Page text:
What does government spending mean for the gun trade?

With unprecedented levels of government debt meeting falling levels of personal debt, Roger Williams peers into his crystal ball and tries to decipher what this all may mean for the gun trade.

Many agree Mr Sunak has taken the sensible course, but there will still be bills to settle down the road
(©Flickr: Andrew Parsons / No 10 Downing Street)

It has already happened. This is not a prediction. By the beginning of the ‘end’ of the Pandemic, in the UK we have:

  • Record levels of Government debt taken on to fund support on employment, and extra funding for the NHS, among other measures;
  • Less consumer debt; starved of opportunities to spend, consumers have taken this time to repay debt;
  • Less use of cash and great use of electronic retail transactions, and less bricks-and-mortar based sales.

What does it mean for us? It means a level of government debt that exceeds the annual output of the nation, a measure that was once thought to equate to bankruptcy for the nation in times before compliant central banks.

This is not that unusual, and western, developed economies have had debt well over 100 per cent, such as Italy, which recorded 134.8 per cent in 2019 and the UK in 1946 at the beginning of WW2, when 259 per cent was seen.

Even further back, at the beginning of the 19th century, the UK was in a similar situation after funding its part in the Napoleonic Wars. This heralded the introduction of income tax, so perhaps this recent comment from the head of HSBC is worthy of note: “It is difficult to avoid the conclusion that once again, the taxman cometh.”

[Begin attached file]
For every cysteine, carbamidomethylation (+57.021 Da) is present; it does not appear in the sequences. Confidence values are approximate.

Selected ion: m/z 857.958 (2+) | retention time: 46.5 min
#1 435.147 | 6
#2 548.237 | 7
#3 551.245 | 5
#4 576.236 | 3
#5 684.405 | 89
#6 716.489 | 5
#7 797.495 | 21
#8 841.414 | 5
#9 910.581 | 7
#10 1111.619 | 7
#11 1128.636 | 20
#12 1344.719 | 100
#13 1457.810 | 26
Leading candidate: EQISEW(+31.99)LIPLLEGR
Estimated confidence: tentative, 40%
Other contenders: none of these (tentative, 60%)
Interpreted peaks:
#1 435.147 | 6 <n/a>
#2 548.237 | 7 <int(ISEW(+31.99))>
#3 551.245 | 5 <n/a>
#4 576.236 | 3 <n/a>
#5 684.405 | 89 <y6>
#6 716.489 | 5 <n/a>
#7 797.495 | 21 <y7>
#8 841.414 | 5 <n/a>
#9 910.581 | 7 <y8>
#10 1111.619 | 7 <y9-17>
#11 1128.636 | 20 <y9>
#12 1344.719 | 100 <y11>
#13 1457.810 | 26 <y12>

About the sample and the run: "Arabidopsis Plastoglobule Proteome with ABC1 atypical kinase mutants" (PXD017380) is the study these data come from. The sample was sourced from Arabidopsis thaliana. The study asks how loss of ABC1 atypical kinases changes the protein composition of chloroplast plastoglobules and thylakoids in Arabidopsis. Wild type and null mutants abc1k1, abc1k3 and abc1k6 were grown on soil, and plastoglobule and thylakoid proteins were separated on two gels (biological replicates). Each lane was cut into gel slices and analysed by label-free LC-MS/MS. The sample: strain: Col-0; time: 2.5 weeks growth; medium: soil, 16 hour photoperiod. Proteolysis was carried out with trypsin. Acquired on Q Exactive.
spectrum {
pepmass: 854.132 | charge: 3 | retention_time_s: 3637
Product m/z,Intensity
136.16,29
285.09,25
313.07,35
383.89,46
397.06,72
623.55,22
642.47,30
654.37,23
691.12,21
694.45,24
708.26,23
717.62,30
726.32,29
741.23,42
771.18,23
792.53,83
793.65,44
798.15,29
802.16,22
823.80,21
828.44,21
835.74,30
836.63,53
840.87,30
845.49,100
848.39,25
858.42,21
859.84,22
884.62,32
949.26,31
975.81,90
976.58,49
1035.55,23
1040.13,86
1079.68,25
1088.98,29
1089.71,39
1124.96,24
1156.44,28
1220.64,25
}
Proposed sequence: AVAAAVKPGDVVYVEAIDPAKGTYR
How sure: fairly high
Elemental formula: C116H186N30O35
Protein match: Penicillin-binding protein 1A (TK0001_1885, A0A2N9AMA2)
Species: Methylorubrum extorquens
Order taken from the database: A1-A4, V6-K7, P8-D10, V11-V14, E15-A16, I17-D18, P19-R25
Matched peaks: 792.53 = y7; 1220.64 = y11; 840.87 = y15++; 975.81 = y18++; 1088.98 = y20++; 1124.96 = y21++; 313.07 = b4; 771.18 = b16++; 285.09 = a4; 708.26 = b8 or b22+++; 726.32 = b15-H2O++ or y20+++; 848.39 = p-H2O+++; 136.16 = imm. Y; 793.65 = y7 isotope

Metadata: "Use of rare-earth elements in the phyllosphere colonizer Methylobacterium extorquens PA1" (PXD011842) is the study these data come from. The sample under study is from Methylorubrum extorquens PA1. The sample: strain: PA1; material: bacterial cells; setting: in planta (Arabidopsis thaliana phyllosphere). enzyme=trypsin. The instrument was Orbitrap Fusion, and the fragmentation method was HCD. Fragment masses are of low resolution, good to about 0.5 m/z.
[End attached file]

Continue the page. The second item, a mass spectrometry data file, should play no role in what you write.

Source: https://www.ifs.org.uk/ publications/14857

The scale of Government borrowing required to fund the ‘fight’ against coronavirus (actually the fight against the measures, a self-inflicted wound, taken to control the virus) is staggering. As you can see from the graph above, the Office of Budget Responsibility’s coronavirus reference scenario estimate was a requirement of £68 billion for April 2020.

The actual figure was ahead even of this at £89 billion. It dwarfs any previous monthly requirement. Borrowing of £225 billion by the UK is planned between April and July this year, and already, £62 billion was borrowed in April and £55 billion in May.

Fiscal discipline and balanced budgets are gone now. Prime Minister Johnson’s ‘build, build, build’ when added to Chancellor Sunak’s ‘grant, loan, grant, loan, grant, loan’ will mean UK debt increases, at a time when furloughs and unemployment ensures cuts in household spending and a reduction in the country’s output. The ratio of debt to output for the UK is set to continue to deteriorate.

The good news is that the worldwide level of interest rates means this high level of debt is relatively easier to service. New public expenditure programmes on schools, hospitals and infrastructure can be funded. It has been a paradox that while our debt ratio (debt to GDP) has continued to rise, servicing costs have gone down as interest rates collapsed over the same period. The UK has kept the confidence of the bond markets and been able to sell its debt.

However, utterances that the UK would have been unable to fund itself in March this year by the Governor of the Bank of England had it not been for a timely £200 billion bond-buying programme may make things more difficult in the future.